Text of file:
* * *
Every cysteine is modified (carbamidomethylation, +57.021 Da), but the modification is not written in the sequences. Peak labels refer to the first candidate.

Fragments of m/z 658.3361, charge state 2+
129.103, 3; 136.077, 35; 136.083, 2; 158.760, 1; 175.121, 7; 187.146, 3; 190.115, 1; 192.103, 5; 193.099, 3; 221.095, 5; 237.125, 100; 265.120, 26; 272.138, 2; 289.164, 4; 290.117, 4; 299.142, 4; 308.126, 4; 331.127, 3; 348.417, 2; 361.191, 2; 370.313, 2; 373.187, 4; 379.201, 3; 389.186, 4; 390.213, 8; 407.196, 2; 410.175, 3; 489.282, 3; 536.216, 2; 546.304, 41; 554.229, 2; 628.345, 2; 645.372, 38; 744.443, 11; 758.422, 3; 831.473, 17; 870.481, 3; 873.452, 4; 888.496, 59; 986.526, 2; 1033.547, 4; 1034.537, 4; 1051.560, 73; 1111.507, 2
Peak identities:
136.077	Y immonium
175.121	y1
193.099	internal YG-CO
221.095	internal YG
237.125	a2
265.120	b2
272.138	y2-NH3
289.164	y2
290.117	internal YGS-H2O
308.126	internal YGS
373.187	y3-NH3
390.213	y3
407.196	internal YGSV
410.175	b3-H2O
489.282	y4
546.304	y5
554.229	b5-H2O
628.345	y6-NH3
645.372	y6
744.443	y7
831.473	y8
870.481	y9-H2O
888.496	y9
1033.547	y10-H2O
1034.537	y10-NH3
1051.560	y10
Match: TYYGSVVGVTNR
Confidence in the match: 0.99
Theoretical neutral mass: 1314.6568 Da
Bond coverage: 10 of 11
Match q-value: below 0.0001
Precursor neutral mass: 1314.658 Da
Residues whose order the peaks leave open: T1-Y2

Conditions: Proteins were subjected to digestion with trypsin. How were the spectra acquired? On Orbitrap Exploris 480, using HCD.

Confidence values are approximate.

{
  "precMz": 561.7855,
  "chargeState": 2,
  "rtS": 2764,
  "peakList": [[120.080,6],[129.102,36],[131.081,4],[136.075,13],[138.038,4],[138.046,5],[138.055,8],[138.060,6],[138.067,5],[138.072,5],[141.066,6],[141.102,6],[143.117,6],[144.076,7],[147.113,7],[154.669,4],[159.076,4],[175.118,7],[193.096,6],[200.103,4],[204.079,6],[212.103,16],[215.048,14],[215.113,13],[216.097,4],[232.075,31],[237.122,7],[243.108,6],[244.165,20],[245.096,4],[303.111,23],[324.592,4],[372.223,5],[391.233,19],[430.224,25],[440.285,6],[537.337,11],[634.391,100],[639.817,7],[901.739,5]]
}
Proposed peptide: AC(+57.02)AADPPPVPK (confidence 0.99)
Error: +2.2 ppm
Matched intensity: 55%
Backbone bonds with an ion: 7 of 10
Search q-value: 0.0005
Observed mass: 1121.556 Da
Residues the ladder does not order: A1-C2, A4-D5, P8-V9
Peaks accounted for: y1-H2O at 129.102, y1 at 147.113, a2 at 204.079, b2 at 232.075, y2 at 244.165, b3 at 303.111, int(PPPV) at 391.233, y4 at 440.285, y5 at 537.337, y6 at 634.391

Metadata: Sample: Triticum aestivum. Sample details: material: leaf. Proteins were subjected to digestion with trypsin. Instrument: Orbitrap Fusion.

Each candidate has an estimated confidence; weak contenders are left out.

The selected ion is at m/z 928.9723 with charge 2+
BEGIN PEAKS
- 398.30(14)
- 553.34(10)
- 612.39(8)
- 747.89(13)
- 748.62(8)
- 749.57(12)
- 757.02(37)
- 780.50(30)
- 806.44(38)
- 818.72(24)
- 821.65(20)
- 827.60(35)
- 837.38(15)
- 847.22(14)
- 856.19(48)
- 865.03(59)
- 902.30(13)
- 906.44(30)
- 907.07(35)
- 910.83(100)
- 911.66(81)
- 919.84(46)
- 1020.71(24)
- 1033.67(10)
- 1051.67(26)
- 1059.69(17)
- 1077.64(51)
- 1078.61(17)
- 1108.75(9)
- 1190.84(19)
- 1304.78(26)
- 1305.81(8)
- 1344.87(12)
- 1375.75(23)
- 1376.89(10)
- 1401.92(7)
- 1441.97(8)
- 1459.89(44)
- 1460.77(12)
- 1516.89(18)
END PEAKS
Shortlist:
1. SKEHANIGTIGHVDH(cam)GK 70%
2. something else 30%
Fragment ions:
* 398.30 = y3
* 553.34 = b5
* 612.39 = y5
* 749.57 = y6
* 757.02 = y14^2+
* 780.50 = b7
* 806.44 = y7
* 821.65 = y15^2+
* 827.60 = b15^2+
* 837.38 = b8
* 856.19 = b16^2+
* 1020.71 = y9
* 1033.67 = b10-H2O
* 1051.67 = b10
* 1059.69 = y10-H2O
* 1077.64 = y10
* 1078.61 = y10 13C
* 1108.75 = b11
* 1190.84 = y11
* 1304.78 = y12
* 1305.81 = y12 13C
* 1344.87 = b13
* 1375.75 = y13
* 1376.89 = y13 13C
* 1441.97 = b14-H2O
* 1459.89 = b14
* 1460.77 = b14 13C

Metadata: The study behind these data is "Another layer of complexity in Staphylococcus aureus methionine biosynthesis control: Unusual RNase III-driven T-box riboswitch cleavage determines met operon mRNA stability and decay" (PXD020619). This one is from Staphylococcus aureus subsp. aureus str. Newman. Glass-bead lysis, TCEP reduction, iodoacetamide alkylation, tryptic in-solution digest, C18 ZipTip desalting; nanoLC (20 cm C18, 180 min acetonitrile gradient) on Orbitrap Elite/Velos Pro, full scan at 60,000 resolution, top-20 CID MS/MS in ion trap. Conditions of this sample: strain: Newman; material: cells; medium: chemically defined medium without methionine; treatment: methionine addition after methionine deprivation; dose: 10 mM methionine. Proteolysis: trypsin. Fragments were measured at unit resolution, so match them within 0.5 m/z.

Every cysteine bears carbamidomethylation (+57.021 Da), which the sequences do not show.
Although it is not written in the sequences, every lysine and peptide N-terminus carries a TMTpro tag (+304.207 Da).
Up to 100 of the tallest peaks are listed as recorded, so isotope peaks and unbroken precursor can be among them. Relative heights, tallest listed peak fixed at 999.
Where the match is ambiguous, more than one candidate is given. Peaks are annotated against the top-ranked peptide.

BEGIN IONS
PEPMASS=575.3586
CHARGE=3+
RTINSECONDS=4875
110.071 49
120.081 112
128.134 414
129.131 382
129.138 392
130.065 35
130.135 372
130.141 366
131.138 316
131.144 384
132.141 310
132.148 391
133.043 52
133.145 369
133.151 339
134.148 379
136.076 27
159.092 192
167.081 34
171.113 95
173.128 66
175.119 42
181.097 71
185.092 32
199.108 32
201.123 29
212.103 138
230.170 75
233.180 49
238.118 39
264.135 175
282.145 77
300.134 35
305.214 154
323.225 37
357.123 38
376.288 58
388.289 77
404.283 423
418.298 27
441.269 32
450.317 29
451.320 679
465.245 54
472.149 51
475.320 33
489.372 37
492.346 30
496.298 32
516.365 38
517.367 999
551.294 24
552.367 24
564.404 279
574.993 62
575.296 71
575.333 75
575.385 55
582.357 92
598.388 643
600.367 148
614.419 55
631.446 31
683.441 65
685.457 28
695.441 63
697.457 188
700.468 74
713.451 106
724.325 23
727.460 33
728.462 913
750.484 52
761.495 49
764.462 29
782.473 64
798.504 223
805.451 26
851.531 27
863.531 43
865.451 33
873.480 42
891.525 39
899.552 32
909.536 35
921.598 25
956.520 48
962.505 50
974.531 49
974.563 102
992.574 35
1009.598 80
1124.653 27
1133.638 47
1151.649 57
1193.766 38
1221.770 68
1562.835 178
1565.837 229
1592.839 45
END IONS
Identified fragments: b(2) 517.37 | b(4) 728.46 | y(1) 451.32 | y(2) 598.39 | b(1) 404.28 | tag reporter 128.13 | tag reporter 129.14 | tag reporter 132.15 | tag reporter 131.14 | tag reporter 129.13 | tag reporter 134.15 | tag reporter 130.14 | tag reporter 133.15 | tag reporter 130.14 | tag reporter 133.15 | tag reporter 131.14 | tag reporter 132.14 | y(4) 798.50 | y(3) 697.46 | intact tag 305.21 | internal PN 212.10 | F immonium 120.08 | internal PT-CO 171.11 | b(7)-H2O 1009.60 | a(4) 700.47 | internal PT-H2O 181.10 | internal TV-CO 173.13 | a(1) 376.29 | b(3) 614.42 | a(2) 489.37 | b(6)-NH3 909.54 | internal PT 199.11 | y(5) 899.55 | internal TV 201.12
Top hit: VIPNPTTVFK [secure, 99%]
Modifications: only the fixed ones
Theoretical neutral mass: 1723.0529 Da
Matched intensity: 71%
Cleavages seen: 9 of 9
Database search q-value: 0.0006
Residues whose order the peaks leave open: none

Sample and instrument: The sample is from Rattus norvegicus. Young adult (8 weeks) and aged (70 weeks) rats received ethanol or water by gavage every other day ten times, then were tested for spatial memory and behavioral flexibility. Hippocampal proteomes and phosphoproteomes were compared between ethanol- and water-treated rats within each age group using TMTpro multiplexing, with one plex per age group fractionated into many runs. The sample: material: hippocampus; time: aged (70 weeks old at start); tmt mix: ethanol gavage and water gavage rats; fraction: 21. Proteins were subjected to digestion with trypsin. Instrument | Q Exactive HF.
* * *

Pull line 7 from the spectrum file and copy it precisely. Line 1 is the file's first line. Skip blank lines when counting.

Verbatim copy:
193.099	internal YG-CO